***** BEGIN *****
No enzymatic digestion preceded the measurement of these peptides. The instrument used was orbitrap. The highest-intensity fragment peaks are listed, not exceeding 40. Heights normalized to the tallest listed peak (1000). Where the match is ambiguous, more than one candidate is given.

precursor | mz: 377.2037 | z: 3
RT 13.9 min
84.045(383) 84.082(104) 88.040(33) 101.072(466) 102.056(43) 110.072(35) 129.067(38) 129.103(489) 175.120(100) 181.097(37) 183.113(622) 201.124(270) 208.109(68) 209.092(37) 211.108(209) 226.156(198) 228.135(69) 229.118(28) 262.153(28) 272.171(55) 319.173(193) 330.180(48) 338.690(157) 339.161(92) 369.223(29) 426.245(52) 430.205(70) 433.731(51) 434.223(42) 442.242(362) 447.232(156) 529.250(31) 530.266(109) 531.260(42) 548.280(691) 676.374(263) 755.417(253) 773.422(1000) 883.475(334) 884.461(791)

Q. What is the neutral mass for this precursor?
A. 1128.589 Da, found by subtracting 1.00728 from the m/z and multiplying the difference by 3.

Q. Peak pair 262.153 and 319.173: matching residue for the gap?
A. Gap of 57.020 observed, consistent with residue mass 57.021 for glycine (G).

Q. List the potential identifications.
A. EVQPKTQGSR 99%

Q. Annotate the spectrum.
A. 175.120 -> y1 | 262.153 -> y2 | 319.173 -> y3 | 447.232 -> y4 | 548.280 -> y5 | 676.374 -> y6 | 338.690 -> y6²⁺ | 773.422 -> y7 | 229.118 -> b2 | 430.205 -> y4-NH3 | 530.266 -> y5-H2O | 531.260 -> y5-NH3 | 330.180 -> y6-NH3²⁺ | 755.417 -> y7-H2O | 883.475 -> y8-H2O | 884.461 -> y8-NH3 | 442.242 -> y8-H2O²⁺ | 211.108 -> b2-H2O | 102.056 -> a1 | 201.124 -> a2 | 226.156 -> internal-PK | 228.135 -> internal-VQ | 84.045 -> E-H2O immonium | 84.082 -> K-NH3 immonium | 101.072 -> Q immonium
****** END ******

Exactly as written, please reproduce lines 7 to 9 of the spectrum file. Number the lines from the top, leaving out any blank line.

Q. Peak pair 262.153 and 319.173: matching residue for the gap?
A. Gap of 57.020 observed, consistent with residue mass 57.021 for glycine (G).

Q. List the potential identifications.